By Dennis Seid/NEMS Daily Journal
TUPELO – Despite a temporary reprieve, Doug Metz and his four co-workers still face unemployment.
Metz is the air traffic control manager at Tupelo Regional Airport, where the tower is among 149 across the country being closed by the Federal Aviation Administration on June 15.
The first 24 closures originally had been planned for today, with the rest phased in over the next four weeks, but on Friday the FAA pushed the date back.
The agency said it needed more time to review lawsuits over the closures and some communities’ plans to fund the towers on their own.
Across the country, 251 air traffic control towers are run by private contractors paid by the FAA.
But sequestration has forced the agency to slash its budget by $600 million, and the contract tower program’s funding took a significant cut. It costs the FAA about $500,000 a year for each tower, and the program costs about $140 million annually.
The Tupelo tower was to have gone dark on May 5. But Metz and his colleagues will get another six weeks to contemplate their future.
“I’m happy – I think it’s a good thing and that it will give them more time to study to see the impact,” Metz said.
An air traffic controller with more than 30 years of experience, Metz has been working in Tupelo since the tower first opened in 1999.
“I’ve been here for nearly 14 years, when the first tower was nothing more than a deer stand,” he said. The current four-story tower was built in 2002.
“We all have families here,” Metz said. “My daughter lives here, and I have a grandson. … the others have homes here, too. There’s 140 years of experience, but what are we going to do when it closes?”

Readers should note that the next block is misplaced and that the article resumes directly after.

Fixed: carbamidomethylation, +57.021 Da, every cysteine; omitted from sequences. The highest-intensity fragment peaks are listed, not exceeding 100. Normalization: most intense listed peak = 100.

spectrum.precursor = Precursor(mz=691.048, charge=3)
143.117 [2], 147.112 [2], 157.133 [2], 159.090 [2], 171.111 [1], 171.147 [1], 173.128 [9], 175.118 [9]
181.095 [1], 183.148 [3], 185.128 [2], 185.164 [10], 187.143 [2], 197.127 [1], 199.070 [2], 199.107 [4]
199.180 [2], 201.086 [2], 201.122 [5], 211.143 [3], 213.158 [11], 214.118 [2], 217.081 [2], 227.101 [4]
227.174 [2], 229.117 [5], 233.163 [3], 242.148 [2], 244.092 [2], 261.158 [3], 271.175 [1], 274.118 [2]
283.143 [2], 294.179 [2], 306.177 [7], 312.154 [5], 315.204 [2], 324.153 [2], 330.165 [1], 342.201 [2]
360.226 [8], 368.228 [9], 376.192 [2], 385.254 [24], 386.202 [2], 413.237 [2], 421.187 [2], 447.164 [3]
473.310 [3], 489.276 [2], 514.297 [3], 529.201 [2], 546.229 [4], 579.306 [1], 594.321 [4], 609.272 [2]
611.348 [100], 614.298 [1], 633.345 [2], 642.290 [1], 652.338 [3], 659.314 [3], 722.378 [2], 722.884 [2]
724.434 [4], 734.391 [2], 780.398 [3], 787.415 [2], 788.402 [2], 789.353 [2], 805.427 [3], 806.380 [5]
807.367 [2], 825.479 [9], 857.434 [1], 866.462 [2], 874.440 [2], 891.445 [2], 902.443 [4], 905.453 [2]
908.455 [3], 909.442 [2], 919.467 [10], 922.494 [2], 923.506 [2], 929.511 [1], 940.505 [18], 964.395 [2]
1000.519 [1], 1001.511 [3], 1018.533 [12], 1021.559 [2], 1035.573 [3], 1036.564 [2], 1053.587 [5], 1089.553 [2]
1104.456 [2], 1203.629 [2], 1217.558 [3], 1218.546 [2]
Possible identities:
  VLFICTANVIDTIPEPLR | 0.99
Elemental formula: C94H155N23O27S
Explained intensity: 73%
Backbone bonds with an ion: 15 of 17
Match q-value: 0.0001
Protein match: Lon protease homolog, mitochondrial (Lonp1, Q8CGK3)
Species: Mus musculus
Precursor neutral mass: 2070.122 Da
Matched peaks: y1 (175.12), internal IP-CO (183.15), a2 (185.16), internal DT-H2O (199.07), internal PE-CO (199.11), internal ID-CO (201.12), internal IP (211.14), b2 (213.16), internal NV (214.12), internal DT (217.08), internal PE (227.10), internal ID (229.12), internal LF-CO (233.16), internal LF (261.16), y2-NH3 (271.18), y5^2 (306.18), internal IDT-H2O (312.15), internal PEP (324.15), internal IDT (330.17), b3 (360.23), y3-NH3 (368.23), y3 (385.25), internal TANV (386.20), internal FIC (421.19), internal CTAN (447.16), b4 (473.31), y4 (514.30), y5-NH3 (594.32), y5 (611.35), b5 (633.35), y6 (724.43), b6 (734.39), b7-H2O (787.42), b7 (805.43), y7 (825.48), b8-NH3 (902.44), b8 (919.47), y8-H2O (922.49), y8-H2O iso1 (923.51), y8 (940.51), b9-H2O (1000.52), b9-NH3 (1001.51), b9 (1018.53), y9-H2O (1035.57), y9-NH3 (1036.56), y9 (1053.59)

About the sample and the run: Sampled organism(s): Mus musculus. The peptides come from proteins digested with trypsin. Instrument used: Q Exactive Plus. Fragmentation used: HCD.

Metz and his co-workers have other concerns, however: the safety of the community and the area when tower operations cease.
“The general public doesn’t realize how busy this airport is,” he said. “Commercial aviation – the airline – gets the headlines. But so much more goes on with the military, corporate, charter. … It’s a lot busier than people think.”
Last year, Tupelo Regional Airport had more than 51,000 operations. One operation is recorded when an aircraft takes off and lands. Two operations (one landing and one taking off) is recorded for each low approach below the air traffic pattern altitude, a stop-and-go or a touch-and-go.
Through the first three months of this year, the airport had recorded more than 13,000 operations.
Metz isn’t trying to panic the public, but he says the tower serves a very important role.
“At any time, you could have a medical helicopter going to the hospital, a corporate jet coming in. … we could have a 747 coming,” he said. “Everything in an aircraft happens fast, and we’re there to help. We’re a safety net.”
Only about 10 percent of the nation’s 5,000 public airports have control towers. Nearly half of those are contract towers, handling about 30 percent of air traffic.
Where there are no towers, pilots communicate among themselves and coordinate takeoffs and landings.
The FAA says safety will not be compromised by the tower closures.
Still, even smaller airports like Tupelo need a tower, supporters say.
Jerry Webb, whose self-named Flying Service provides agricultural spraying across the region, is an ardent proponent of keeping the tower open.
That wasn’t the case 14 years ago.
“I’ll be the first to tell you I didn’t like it,” he said. “But I don’t want it to close. Every pilot I talk to wants a tower. There’s not anybody I know who flies into Tupelo who doesn’t want it. It’s a valuable asset.”
Webb said the tower is much like having a friend looking over his shoulder. Often flying low, watching for obstacles and popping up from a tree line, Webb concentrates hard on his surroundings. While he is listening to what other pilots in the air are doing, he knows the tower is watching out for him, too. “It’s like the difference between having a four-way stop and having a traffic light,” Webb said.
“I’m not saying that it’s unsafe without a tower, and I’m not saying it’s dangerous. But I would say it’s less safe without the tower. It’s like having a traffic cop.”
Metz has been lobbying elected officials from the local to federal levels, imploring them to retain funding for the contract towers in some way. Webb said he and other pilots are doing what they can, too. And they’re encouraging the public to do so as well.
“We’re willing to work smaller shifts, whatever we need to do,” Metz said. “We think it’s that important.”